A dry cloth diaper will likely feel squishy and soft as opposed to a wet cloth diaper that feels tighter and possibly warm if the child eliminated right before you felt the outside of the cloth diaper.
You can also always feel the elastics or inside the diaper to check for wetness.
The wet zone will be in the very front of the diaper with boys and in the front/middle with girls.
How Often Should You Change Cloth Diapers?
Generally, cloth diapers should be changed at least every two to three hours and immediately after pooping.
The frequency of diaper changes will, of course, depend on the absorbent parts that you’re using in the diaper.
Expect to change absorbent parts with lesser capacity more frequently. For example, flat diapers without additional boosters will need to be changed about every hour or when you notice the child has peed.
Why Some Babies Don’t Like Cloth Diapers and What to Do About It
Some babies will seem like they just hate cloth diapers. They’ll cry every time they’ll eliminate and insist on an immediate diaper change.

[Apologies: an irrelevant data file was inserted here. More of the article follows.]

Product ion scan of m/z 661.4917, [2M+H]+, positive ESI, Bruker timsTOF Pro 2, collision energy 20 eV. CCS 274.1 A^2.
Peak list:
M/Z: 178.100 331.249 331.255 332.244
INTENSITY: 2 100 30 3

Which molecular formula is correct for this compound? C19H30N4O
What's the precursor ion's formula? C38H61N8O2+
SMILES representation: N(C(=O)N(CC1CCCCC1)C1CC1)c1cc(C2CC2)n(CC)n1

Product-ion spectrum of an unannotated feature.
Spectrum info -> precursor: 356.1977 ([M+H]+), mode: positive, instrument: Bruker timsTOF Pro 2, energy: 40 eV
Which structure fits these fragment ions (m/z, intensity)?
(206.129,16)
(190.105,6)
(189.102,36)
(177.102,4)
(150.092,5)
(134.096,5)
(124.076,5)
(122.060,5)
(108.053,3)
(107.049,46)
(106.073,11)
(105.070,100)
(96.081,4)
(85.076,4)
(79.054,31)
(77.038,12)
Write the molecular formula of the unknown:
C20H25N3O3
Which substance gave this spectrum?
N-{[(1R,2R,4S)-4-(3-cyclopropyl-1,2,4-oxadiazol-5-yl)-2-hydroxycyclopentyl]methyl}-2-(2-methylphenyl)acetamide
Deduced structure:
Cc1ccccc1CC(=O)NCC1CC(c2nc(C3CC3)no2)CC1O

It can be challenging from the beginning, especially if you’ve been using disposable diapers until then and the baby didn’t protest them much.
These babies (especially newborns, in my experience) are still very in tune with their feelings and probably don’t want to eliminate on themselves, so they’re trying to ask their guardian to help them eliminate before it’s too late.
Of course, they will hate the wet feeling of a cloth diaper, and that is their right.
What you can do to make the cloth diapering experience the best for your family are the following steps:
- change cloth diapers frequently (after every pee if possible),
- start offering the potty at every diaper change, especially when your baby starts fussing or crying – it might be a sign they need to eliminate,
- use stay-dry materials when you know you won’t be able to change the baby as quickly as possible (and especially at night).
Hopefully, you’ll find a rhythm soon that will keep you (or other guardians) and your baby happy!